Last week, I was emailing with my friend Maureen Abood author of the ever-charming Rose Water & Orange Blossoms blog. Maureen is one of those super inspiring people who followed her dreams in life by becoming a chef. I fondly remember a dinner that we had in Chicago a few years ago during which she was contemplating whether or not to do quit her very lucrative job and go to culinary school. Of course you can imagine what I said to her…
I was so thrilled when I learned that she followed her passion and is now doing what makes her heart sing (Silver Lining).
Anyhoo, I asked Maureen about how to buy, use, and sharpen knives. I come from the camp of: “Oh let me use this knife to open the J.Crew box and then to cut a tomato.” And I wonder why knives don’t seem to work. Hey, please give me a wee bit of credit for outing myself! So, I asked Maureen for some tips. I figured if I could use some tips, you might be able to as well. Thanks a million, Maureen!
I used to be afraid of knives. Especially big ones. No matter the job in the kitchen, I reached for my trusty little paring knife and hoped for the best. I chalked it up to lots of things other than fear, of course: small hands, small knife; better control; the small one seems sharper…you get the picture.
Then I started doing risky things, things like leaving my desk job in Chicago, moving to San Francisco and going to culinary school. Things like finishing culinary school and moving yet again, this time to northern Michigan, an idyllic place of my childhood summers on the lake, where I could cook and write all of the things I’d been wanting to cook and write for a very long time. And all of that was preceded by the kind of risk nobody ever wants to take, leaving something much more serious than a job—a marriage. I suppose the risk-taking dominos fell more easily from there.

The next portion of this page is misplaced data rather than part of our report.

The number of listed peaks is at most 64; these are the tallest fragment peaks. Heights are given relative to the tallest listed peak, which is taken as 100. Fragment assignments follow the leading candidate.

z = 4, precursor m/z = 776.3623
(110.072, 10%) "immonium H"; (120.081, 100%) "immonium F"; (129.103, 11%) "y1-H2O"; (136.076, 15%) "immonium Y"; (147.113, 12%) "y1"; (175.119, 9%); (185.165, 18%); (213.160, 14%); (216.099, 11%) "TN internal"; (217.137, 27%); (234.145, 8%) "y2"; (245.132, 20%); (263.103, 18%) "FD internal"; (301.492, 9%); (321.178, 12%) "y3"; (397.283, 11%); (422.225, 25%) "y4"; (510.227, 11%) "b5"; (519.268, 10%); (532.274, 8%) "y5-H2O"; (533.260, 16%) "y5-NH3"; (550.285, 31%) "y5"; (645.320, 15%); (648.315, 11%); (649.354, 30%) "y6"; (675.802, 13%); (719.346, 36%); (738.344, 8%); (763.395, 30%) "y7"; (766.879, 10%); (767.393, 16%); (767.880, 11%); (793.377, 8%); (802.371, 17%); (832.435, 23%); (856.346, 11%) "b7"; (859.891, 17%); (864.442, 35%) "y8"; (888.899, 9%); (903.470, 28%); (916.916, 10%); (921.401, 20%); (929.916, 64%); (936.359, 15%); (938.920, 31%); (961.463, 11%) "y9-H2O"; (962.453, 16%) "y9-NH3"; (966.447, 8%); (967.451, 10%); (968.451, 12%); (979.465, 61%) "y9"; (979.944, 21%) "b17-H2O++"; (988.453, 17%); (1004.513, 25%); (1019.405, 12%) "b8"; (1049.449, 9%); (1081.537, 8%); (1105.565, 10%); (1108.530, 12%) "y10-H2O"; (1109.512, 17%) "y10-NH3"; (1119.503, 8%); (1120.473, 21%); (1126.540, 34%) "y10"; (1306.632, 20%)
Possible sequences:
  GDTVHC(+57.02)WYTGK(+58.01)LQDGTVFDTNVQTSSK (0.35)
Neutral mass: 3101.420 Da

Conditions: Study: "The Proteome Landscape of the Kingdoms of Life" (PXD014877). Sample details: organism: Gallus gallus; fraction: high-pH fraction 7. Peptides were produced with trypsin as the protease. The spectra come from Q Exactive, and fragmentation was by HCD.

So when I learned that we’d be required to sport a sharp, very sharp, 10-inch chef’s knife at culinary school, I decided that this was yet another risk worth taking. Besides, I knew I had come this far, so I’d better go big or go home.
We spent the first week working hard at figuring out our knives, and like anything new, you think it’ll never feel right until suddenly it does, and you can’t imagine doing it any other way.
I attended a session recently of the great Sara Moulton, and her thoughts on knives were these: let the knife do all of the work for you. That means the knife should be nice and long, so that you have a larger sweet spot on the blade. It’s in that sweet spot that the lion’s share of the chopping is done. And the knife should be heavy, so that it moves with ease against your work surface and you don’t have to lift your elbows up much to keep it moving.
Here are a few more knife tips I’ve picked up along the way:
- Invest in quality knives. It’s always a real education to walk into Sur la Table or Williams-Sonoma and get the salesperson talking about their knives. Go on a day when you’re not necessarily there to buy, and just look, listen, and learn.
You don’t necessarily need a full set of knives, though that is a wonderful thing. Basic knives to start are an 8- or 10-inch chef’s knife, a serrated knife (the knife with what looks like waves cut out along the edge of the blade, for grasping surfaces like the skin of a plum), a long serrated bread knife, and a paring knife (that’s the short knife used for small jobs like trimming peel from a potato). I use Wusthof, along with my all-time favorite, Shun classic knives .